For Armed Forces Week 2021 we’re sharing stories from our own armed forces community made up of people who have served in any branch of the forces: individuals who benefit others by volunteering with their local cadet organisations, reservists who have learned new skills and veterans whose skills and experience now help enrich life at NATS…
Meet Emily Campbell, ATM Procedures Specialist, and Alex Fuller, Parliamentary Communications Manager. When they’re not busy doing their day jobs at NATS, they’re both part of the RAF Air Cadets, one of the UK’s uniformed youth organisations with over 40,000 members.
Both Emily and Alex were introduced to the Air Cadets at a young age and were inspired to join because of their interests in aviation and the armed forces.
Alex said: “I was always interested in the military so joined as a cadet when I was a teenager, and I’ve been there ever since! My interest in aviation and the RAF is what led me to join, so I knew that the RAF Air Cadets was the direction I wanted to go down – it’s the best.”
Emily said: “I was dragged along while at school by a friend because I liked the Red Arrows! I attended the first parade night and was hooked. I joined at 13 and left at 18 to go to university.
She continued: “Five or so years later, as an adult, I found myself wanting to do more with my spare time, and what else than to give back to the organisation that I owed so much to? That was 13 years ago!”
For Emily, the RAF Air Cadets offered something a little extra: “I chose the RAF Air Cadets because of the aircraft elements. We do the shooting and fieldcraft like the Army cadets, we also sail and kayak like the Sea cadets, but we also fly and teach the principles of flight – it’s the best of all three worlds (in my opinion!)”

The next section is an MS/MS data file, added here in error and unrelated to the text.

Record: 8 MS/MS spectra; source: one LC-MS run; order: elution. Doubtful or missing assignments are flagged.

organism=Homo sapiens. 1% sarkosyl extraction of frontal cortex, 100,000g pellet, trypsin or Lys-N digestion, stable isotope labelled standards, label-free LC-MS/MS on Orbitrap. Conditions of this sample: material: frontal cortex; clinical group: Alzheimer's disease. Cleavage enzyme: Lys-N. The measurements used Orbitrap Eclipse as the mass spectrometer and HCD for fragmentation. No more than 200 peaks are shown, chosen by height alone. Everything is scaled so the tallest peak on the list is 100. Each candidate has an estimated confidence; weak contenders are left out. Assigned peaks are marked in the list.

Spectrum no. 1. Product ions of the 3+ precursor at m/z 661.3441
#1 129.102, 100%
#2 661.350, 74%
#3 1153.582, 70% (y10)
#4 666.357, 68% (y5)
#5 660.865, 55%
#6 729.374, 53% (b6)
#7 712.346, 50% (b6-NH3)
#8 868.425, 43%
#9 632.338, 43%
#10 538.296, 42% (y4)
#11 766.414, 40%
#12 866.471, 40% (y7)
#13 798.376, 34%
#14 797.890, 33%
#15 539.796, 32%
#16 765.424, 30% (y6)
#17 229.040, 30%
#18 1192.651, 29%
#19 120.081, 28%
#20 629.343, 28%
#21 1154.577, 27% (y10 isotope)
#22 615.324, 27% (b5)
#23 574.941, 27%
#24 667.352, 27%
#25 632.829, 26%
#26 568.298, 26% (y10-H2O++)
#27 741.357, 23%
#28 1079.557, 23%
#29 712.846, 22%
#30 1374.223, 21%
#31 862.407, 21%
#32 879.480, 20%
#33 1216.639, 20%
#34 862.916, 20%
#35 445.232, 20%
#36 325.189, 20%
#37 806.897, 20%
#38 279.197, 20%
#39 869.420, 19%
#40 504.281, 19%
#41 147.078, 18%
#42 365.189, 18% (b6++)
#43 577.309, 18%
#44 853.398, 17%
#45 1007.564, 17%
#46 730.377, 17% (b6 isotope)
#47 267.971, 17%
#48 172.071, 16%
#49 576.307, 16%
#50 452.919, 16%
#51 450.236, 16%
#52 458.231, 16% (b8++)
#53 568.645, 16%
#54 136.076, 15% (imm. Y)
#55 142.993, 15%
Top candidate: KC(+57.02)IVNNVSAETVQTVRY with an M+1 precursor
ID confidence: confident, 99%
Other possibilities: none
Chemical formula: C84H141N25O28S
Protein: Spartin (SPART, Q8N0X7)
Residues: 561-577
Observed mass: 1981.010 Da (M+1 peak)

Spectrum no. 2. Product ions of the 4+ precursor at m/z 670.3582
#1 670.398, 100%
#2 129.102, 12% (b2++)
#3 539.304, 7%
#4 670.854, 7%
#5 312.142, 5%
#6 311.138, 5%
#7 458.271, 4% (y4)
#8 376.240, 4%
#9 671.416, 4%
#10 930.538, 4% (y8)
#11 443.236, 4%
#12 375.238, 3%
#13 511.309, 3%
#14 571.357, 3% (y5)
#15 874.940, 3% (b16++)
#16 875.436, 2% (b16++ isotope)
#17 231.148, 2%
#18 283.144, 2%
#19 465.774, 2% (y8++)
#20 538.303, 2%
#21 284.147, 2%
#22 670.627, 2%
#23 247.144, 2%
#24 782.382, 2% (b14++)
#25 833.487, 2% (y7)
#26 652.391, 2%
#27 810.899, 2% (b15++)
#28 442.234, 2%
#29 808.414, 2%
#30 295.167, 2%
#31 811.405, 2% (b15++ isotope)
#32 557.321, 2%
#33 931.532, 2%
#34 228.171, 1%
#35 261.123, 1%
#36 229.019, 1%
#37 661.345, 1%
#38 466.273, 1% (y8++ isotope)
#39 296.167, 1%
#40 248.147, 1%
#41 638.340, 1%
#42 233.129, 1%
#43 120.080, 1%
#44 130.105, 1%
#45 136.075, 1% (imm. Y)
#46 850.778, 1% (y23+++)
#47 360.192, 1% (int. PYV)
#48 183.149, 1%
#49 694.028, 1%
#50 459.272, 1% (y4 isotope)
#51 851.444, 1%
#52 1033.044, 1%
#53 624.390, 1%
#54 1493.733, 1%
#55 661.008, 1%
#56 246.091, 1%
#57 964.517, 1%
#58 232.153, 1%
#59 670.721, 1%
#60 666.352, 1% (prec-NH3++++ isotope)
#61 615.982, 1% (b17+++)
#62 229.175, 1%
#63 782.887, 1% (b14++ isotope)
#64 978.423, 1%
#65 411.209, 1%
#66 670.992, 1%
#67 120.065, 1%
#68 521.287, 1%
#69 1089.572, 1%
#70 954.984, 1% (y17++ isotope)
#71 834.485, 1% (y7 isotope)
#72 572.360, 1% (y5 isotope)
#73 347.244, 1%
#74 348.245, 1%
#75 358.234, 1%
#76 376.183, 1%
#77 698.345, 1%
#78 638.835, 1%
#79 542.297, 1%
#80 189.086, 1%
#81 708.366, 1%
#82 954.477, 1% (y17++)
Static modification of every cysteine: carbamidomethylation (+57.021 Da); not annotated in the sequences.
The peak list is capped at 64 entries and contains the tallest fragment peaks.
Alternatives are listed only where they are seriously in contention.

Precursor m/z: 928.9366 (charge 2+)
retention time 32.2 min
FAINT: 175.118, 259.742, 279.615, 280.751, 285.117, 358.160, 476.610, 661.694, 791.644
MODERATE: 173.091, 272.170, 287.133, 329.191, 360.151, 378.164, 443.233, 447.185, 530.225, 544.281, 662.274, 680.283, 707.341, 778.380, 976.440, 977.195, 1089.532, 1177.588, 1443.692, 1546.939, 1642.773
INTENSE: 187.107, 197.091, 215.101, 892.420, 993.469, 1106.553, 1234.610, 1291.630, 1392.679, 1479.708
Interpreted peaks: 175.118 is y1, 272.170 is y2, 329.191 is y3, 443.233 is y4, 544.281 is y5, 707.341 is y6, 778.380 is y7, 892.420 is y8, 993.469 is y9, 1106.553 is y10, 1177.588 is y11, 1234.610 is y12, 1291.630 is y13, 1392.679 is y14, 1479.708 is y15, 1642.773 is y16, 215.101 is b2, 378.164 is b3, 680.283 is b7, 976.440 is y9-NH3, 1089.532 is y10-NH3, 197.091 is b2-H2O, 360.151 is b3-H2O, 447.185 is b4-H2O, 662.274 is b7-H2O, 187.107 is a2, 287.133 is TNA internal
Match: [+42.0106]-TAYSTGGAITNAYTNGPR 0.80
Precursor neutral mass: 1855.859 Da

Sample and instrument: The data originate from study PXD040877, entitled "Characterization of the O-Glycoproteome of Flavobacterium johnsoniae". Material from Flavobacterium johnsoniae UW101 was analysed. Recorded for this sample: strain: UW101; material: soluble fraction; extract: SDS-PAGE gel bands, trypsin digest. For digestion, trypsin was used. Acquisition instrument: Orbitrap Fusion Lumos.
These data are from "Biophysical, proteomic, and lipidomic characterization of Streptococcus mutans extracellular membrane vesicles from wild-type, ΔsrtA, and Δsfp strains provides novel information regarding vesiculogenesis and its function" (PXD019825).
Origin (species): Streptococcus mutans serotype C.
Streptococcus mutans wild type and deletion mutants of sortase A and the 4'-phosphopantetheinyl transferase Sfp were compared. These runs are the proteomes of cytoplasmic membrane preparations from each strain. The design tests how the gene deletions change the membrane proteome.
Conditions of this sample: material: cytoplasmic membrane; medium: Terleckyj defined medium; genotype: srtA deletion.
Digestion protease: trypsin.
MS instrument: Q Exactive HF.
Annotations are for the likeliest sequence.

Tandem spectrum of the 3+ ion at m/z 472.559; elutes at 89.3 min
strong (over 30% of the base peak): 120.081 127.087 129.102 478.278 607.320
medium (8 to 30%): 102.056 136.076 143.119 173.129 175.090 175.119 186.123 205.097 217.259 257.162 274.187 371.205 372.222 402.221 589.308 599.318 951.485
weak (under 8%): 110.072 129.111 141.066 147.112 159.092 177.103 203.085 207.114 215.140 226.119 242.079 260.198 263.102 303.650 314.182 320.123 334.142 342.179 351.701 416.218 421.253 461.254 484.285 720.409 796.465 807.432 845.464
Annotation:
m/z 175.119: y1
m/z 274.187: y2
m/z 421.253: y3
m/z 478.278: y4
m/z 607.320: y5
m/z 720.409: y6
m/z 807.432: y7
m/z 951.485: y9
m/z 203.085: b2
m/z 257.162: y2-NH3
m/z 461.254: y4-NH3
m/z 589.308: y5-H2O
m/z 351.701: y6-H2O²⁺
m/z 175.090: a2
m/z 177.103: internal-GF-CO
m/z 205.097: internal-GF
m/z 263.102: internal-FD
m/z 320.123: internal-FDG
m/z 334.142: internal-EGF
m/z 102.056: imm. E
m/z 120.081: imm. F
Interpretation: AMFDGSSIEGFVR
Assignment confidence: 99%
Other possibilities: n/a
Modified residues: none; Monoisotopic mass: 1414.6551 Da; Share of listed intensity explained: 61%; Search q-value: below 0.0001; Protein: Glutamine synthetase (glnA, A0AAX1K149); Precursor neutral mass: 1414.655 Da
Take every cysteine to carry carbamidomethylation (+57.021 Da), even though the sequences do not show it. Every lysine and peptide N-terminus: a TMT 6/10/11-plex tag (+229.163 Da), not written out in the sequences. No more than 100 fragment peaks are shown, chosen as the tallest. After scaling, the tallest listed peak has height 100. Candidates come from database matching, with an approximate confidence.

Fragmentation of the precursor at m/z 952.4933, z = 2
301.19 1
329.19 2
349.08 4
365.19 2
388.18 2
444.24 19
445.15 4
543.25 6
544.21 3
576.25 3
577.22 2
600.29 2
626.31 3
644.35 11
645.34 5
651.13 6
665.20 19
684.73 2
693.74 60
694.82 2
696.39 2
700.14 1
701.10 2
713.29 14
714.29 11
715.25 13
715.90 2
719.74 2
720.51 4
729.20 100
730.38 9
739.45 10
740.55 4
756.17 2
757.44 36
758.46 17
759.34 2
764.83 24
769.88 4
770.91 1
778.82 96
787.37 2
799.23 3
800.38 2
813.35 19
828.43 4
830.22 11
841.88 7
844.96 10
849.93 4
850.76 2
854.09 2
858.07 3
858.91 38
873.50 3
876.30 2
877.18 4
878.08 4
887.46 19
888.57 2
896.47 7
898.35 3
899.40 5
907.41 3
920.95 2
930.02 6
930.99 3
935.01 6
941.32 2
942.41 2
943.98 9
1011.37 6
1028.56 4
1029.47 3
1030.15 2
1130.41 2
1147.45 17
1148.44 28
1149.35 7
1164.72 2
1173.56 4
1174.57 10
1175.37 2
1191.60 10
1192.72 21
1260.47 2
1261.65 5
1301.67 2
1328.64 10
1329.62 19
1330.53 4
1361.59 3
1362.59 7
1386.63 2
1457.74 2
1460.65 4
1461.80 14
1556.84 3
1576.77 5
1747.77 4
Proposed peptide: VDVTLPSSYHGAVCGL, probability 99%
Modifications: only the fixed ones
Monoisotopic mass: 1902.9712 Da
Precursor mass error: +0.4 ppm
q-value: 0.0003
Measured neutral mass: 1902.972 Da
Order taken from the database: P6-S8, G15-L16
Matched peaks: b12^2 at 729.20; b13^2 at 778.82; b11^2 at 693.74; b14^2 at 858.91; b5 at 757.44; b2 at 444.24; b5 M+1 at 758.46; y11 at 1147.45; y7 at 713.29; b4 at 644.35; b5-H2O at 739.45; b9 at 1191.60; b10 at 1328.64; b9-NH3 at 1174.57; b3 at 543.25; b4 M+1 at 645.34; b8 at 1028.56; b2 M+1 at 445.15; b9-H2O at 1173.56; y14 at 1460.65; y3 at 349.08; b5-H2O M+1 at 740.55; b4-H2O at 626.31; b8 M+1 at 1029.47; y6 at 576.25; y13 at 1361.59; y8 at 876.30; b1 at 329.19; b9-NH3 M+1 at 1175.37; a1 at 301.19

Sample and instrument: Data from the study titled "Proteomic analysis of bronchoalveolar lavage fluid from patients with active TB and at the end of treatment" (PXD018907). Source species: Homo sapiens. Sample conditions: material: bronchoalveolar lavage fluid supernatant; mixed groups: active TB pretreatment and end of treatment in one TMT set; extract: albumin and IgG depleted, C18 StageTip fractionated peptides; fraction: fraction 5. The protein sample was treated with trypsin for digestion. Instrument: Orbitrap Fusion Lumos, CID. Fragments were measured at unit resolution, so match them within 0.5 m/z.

Now Alex is the Officer Commanding 309 Squadron in Sawbridgeworth, Herts, and runs a unit of around 50 people including cadets and staff. Emily holds the rank of Warrant Officer as a non-commissioned volunteer and is Deputy for the Wing Warrant Officer for Hampshire and Isle of Wight.
Thinking about highlights from their time in the Air Cadets, for Alex this was especially easy. He said: “Securing a full private display from the Red Arrows at the National Aerospace Camp was a pretty special moment, as was receiving a Team Commendation in the New Year’s Honours List from AOC 22 Group.”
For Emily, there is too many to choose from – but if she had to: “My solo in the Vigilant as a 16 year old cadet, passing my Drill Instructor Course in 2016 and helping prep and run a two week show at RIAT (Royal International Air Tattoo) was an absolutely awesome experience.”
Alex said: “Some of the best moments are the day-to-day ones, like helping cadets to achieve things and realise their potential – less glamorous, but incredibly rewarding.”
Earlier this year NATS increased the extra leave that adult cadets can access from 6 days to 10. Both Emily and Alex have made the most of this allocated leave over the past few years, attending camps and courses. Emily said: “In 2019 I used a total of 3 weeks annual leave for cadet activities, in addition to the cadet forces days off!”
And would they recommend joining the RAF Air Cadets? Absolutely! Alex said: “It’s a brilliant organisation to be part of and gives you some amazing money-can’t-buy opportunities. It’s not always easy, but it’s extremely rewarding and gives you a real sense of purpose.”
Emily credits the Air Cadets for readily developing many of the skills that she uses today. “I credit my confidence, presentation, self-awareness, coaching and my communication ability all to the RAF Air Cadets. Without being put in situations of responsibility at a younger age, I don’t think I would have readily developed those skills.
She continued: “I would always recommend the RAF Air Cadets to anyone with any spare time because there is so much to offer the cadets as well as the volunteers!”